“We need to forget this idea that something is going to open up,” I said. “Nothing is going to open up. It’s just you and me and the universe. There is no rescue. No ta-da ending. This is it. This is our life.”

Paul nodded. “I worry that I’ve been missing it all along.” He was talking about his occupation. Teaching hasn’t proved to be a confirmation of self-actualization for Paul. Two days before he goes back to work, he gets grumpy — which means he’s grumpy every weekend. But it’s a Catch-22. Saddled with debt for getting the education to become a teacher, nothing else will pay like a teacher’s salary to get out of debt. We brainstorm all the time about how to get out from both — teaching and debt. That’s why we built the house. We were trying to escape all our past mistakes.

In this unforgiving world, fat chance.

Paul is a good teacher. The kids love him. He loves the kids. They learn. They grow to be friends. Still, the long hours inside a building, the conviction that these long hours are harmful to kids, the belief in children’s  humanity and freedom, the pressure from the state to comply to meet their demands, the pressure from administration to perform to meet standards that have little to do with kids’ happiness or well-being — all these conflicting ideals wage war inside a person and a house divided cannot stand.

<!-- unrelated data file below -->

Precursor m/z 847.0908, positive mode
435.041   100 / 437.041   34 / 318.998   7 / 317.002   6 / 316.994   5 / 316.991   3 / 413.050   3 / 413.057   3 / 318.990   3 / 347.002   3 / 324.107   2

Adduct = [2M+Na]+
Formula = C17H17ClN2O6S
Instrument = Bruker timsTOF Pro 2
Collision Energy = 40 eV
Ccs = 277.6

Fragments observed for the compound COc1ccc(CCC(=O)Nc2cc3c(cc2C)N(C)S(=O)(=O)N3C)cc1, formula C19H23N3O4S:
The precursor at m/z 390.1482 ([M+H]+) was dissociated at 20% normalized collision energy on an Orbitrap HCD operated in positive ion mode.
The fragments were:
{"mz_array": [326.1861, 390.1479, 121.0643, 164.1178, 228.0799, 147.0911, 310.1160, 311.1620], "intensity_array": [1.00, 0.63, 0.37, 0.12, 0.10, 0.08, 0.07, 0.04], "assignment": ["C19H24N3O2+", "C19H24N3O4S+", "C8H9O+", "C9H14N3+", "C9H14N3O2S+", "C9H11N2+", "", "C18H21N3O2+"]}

“I have less energy than I used to. The idea of doing something new … of starting over … of striking out — it sometimes makes me want to give up,” he said.

We talked like this over coffee — me, leaning against the door jam, and Paul seated at the kitchen island.

“This is it, Paul,” I reiterated. “There are few choices before us. We can continue on like this feeling regretful and doubting our choices. We can change our attitudes about our circumstances and be thankful for what we have. We can embrace what is before us. Or … we can change it. Changing has risks. We could end up better off. We could end up worse. What we have to decide is — is it worth it? If we don’t take a risk, will we always wonder? Will we always regret? If we do take a risk and fail, will we squander our years away paying for it? We took a risk on building the house. I’m still glad we did. But it wasn’t easy. It hasn’t been easy.”

Paul nodded.

We sipped coffee and thought… and thought and thought and thought.

Then, we grew tired of thinking and went about our day.

I can’t think of anything to solve our issues. I just know this:

This is what life should look like:

Birding at Basket Slough

Advertisements